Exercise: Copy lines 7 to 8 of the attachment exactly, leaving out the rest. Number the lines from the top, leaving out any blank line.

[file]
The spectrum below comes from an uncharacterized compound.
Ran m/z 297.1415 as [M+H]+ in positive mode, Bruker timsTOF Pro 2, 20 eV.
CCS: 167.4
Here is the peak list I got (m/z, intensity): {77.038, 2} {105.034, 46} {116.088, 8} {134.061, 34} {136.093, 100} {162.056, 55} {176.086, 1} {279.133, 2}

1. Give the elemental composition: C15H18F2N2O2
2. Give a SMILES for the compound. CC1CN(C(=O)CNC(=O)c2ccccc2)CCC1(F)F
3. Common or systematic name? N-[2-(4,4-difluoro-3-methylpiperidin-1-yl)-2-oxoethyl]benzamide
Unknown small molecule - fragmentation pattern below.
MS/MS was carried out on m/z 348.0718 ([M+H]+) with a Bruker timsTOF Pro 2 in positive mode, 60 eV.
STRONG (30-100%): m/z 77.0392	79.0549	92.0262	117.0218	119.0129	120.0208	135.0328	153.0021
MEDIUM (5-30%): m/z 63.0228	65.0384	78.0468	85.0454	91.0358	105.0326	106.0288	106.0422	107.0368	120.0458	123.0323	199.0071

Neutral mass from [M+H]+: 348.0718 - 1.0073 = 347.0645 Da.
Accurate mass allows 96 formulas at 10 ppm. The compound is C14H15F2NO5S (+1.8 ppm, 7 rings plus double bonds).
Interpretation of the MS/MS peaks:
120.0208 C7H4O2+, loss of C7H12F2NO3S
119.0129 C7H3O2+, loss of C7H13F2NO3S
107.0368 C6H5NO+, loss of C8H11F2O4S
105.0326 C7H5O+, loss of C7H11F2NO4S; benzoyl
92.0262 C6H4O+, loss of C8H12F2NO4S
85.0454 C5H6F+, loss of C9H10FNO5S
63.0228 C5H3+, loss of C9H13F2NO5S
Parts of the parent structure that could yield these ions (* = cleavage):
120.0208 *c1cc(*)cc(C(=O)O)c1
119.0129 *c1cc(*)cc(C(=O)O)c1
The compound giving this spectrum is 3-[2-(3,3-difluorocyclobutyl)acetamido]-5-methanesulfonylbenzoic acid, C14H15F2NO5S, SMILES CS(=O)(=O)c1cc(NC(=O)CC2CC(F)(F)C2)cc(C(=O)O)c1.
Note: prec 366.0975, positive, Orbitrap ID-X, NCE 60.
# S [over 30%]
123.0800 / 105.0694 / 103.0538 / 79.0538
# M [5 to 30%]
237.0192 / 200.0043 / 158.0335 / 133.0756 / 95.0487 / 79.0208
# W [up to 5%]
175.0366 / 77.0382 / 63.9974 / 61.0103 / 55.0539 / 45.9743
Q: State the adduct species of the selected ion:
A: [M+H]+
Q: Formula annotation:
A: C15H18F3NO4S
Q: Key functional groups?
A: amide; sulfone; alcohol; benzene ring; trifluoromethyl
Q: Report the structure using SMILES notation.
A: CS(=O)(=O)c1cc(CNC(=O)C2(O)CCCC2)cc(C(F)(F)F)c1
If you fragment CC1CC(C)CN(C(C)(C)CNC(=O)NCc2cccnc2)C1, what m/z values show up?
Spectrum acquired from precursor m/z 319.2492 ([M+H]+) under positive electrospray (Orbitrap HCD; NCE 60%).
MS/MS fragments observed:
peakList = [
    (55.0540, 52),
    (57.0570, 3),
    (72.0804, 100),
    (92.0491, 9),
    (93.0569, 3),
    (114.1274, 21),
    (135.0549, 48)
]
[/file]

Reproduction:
3. Common or systematic name? N-[2-(4,4-difluoro-3-methylpiperidin-1-yl)-2-oxoethyl]benzamide
Unknown small molecule - fragmentation pattern below.